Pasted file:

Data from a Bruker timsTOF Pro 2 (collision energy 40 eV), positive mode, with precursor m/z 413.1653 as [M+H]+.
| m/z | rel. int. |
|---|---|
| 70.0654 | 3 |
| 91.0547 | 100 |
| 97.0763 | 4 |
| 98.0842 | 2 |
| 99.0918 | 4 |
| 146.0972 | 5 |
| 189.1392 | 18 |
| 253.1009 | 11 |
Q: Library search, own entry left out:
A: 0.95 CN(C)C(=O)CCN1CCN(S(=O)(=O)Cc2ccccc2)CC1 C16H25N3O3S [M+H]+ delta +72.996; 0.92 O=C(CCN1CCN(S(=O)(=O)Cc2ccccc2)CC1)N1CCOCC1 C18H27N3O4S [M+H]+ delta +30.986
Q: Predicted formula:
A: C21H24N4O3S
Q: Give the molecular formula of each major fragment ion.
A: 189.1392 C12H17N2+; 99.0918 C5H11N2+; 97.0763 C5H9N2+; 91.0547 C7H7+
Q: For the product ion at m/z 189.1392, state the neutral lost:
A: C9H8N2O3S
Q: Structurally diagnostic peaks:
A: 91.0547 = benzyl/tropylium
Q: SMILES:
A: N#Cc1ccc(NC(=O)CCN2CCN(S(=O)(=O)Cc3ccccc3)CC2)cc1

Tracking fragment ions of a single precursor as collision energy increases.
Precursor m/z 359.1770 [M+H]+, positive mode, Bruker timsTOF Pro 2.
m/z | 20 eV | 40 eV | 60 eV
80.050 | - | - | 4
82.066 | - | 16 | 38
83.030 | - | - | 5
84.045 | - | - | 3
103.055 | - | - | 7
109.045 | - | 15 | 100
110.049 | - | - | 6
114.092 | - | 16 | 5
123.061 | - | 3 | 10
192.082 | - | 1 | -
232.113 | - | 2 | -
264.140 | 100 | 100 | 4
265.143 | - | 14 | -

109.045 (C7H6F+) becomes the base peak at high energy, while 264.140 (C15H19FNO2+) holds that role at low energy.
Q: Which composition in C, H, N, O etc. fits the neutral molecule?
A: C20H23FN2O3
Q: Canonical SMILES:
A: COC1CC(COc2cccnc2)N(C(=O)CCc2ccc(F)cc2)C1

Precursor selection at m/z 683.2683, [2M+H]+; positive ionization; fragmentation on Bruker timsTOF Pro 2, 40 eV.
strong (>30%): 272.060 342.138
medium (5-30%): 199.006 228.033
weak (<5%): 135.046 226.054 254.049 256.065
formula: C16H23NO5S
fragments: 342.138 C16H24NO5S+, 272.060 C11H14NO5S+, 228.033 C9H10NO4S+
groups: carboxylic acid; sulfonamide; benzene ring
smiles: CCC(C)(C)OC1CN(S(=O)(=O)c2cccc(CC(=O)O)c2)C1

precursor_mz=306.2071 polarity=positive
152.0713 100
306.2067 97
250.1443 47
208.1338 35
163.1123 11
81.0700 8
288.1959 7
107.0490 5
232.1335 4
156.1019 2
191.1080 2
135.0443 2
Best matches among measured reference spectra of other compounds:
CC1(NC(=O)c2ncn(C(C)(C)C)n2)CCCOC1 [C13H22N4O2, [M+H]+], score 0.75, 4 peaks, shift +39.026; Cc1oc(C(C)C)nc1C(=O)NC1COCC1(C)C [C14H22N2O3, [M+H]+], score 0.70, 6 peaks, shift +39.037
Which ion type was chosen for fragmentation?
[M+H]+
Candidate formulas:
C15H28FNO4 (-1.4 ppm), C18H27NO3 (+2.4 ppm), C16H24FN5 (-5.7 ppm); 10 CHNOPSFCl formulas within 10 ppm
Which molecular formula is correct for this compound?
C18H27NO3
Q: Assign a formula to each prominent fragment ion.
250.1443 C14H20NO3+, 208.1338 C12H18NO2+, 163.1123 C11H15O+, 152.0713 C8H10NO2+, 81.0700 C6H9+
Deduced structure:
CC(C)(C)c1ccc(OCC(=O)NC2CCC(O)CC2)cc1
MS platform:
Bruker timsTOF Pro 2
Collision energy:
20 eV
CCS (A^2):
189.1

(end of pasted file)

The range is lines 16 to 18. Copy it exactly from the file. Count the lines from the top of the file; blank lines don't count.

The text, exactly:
Q: Give the molecular formula of each major fragment ion.
A: 189.1392 C12H17N2+; 99.0918 C5H11N2+; 97.0763 C5H9N2+; 91.0547 C7H7+
Q: For the product ion at m/z 189.1392, state the neutral lost: